As a final note, this paper calculated that one kilogram of carcass weight (meat that is eaten by consumers) emits 18.5kg of CO2 equivalent (all GHG converted to CO2). When such an assessment is done for each food type, one can properly compare them on a selected number of indicators. The World Resource Institute published such a meta-analysis and showed the following results:
An important note before analysing this result is that the WRI converted each food into a protein equivalent, to also answer the usual concern of proteins intake in vegetarian meals. The result of their analysis is unequivocal: meat emits more, consumes more water and uses more land than any other type of food and by a very large margin. The reasons are not technological or human-based but from the nature of the product itself: cows need space, water to produce the food they consume and emit a lot throughout their developing cycle. If turning completely vegetarian is not yet considered a necessity, simply reducing red meat intake, or replacing it with chicken, would divide one environmental impact by four.
Hence, red meat, and animal products in general, are very polluting. This can easily be understood by the fact that an animal is a very inefficient machine: it takes vegetables and transforms them into tissues, bones and muscles but only a fraction of this transformation is then extractable for human consumption (bones, waste, energy is not edible).
What is the “perfect” diet?
This will constitute the final note of the paper: now that we know the magnitude of the environmental impact of different types of food, what would be the optimal diet environmentally speaking while guaranteeing the right nutrient intake?
In 2006 Researchers in Italy made the comparison of various food diets concerning their environmental impact. Each diet was elaborated by a dietitian and have an equivalent energetic and nutrient content, but one is omnivorous, one vegetarian (eats everything except meat or fish flesh) and one vegan (no animal-based products whatsoever). The environmental impact of each diet is evaluated for two types of agriculture: conventional and organic.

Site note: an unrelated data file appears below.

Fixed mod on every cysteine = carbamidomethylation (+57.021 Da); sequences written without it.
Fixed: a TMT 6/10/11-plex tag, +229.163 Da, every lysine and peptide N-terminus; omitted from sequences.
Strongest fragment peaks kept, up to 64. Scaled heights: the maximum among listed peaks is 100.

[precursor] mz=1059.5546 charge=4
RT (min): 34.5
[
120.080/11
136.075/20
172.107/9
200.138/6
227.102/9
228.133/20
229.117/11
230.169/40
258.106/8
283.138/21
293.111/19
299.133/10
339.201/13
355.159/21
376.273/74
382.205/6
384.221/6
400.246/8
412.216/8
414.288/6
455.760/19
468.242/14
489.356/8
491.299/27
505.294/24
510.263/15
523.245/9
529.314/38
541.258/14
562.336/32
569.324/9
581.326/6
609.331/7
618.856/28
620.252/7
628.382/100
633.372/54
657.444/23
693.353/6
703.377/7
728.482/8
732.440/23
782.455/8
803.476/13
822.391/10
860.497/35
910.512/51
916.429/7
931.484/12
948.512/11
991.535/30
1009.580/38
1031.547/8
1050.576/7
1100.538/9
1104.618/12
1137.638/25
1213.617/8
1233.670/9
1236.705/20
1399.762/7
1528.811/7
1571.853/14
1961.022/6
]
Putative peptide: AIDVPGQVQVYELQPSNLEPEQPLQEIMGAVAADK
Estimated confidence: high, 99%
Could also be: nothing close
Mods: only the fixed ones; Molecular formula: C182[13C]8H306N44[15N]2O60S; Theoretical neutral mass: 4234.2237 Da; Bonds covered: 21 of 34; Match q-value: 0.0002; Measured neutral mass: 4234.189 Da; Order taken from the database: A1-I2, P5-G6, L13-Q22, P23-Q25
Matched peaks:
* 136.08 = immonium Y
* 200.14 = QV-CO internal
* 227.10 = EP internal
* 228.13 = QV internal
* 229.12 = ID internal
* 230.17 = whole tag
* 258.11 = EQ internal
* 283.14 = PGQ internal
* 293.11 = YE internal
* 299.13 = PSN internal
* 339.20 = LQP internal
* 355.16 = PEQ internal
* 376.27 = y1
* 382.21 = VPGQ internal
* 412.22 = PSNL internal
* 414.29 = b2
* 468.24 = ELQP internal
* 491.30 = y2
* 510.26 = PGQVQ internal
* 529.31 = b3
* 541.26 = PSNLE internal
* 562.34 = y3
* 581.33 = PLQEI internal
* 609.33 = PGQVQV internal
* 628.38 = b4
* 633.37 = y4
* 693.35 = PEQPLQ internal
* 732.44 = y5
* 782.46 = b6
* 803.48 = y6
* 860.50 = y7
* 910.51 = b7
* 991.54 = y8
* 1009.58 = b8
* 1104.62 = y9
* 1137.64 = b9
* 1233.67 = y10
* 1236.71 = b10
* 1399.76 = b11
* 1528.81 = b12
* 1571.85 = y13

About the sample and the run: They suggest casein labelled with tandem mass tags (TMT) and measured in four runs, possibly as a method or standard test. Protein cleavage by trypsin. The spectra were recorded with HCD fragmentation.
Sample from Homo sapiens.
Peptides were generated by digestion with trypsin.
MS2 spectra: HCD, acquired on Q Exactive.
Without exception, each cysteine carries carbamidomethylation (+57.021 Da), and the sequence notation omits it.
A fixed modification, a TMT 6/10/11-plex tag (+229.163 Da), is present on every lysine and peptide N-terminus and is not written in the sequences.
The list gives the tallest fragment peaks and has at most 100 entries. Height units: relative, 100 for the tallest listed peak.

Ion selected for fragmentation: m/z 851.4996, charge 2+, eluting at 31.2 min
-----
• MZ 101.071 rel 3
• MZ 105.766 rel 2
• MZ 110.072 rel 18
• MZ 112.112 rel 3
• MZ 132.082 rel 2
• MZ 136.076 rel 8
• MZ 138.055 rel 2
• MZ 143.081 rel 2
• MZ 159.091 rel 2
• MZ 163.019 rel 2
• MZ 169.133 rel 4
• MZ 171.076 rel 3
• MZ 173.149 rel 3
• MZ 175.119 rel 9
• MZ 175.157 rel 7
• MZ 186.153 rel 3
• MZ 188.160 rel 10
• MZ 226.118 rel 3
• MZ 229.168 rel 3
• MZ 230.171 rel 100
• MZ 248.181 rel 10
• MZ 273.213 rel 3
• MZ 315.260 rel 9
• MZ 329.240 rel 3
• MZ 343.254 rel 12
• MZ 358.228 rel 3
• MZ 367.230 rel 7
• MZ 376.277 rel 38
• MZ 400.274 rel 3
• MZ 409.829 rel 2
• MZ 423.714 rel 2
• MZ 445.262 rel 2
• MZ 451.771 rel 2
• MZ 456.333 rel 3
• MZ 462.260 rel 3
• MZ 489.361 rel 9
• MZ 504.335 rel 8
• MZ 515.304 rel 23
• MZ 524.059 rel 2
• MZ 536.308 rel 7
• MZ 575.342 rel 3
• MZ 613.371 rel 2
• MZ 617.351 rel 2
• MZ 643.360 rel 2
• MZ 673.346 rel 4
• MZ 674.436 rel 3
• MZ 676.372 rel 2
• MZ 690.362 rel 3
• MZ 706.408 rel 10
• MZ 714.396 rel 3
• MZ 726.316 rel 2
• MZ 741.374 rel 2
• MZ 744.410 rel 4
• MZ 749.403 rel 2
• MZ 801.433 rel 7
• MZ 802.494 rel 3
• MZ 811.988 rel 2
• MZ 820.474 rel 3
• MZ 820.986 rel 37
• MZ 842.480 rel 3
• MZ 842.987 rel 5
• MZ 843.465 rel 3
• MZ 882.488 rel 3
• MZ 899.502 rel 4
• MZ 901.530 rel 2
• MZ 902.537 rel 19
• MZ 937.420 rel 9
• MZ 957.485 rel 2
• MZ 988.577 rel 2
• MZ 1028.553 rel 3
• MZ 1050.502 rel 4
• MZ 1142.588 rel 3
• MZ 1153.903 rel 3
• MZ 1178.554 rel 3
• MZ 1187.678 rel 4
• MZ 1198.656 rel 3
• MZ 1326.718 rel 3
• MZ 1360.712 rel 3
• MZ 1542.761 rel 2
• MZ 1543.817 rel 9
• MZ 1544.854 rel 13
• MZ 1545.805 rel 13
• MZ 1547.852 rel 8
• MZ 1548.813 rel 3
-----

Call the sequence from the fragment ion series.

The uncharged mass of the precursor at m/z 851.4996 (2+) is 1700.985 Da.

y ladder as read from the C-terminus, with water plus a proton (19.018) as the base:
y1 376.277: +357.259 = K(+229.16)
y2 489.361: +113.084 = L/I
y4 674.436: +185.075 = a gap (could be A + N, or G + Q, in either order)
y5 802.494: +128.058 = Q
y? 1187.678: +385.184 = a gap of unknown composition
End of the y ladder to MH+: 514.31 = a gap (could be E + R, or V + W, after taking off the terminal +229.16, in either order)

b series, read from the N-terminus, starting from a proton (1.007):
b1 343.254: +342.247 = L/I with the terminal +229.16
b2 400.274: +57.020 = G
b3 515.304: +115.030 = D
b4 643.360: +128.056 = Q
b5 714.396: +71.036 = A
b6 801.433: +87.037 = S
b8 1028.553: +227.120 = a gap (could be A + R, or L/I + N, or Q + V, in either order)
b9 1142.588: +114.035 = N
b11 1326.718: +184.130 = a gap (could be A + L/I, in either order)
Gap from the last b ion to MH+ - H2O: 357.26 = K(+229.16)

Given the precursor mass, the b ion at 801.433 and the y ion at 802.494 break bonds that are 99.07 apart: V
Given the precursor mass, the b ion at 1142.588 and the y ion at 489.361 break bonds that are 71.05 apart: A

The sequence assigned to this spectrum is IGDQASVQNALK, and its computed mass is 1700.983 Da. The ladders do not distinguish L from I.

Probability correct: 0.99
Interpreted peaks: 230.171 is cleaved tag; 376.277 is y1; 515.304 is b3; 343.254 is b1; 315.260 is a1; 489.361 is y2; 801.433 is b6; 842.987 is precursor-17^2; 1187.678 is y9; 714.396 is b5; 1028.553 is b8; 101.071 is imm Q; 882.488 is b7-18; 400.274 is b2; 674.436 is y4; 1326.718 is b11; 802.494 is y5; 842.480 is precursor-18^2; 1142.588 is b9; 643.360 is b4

To these six different dietary patterns a seventh was added, the average Italian diet, and all were then compared and evaluated based on resource usage, ecosystem impact and damage to human health.
The same conclusion can be drawn. Within the same agricultural method, the less the amount of meat in a diet, the smaller its impact on health, resources and ecosystems combined. Here, however, conventional farming and organic are compared and one can observe the gain from shifting consuming habits while maintaining the same diets.
But the most interesting point of this study is that it shows the orders of magnitude of the changes one can expect by shifting diet. The result is interesting as it shows that taking animal flesh out of a diet (OMNIV-INT vs VEGET-INT) reduces the global impact by a much smaller margin than simply eating a healthier amount of meat (NORM-INT vs OMNIV-INT). In fact, the paper shows that eating non-organic vegetarian will yield a higher environmental impact than eating a healthy omnivorous diet.
As a conclusion, it isn’t expected from people to drastically change their eating habits and multiple studies show that people are very reluctant to make such a change. However, knowing these results, one can know that small measures can have huge results globally. For instance, the WRI estimated that reducing meat consumption by half would reduce the environmental impact (GHG emissions and land use) by half whereas taking meat out of the menu would “only” increase this reduction by 10%. The message is therefore not to stop eating meat, but to eat it more responsibly and with full knowledge of its implications on human health and the environment. The local aspect of our diet is one essential criterion to reduce the amount of CO2 on the plate. For a European, eating chicken from the farm next door will always have less impact on the environment than avocados from Chile.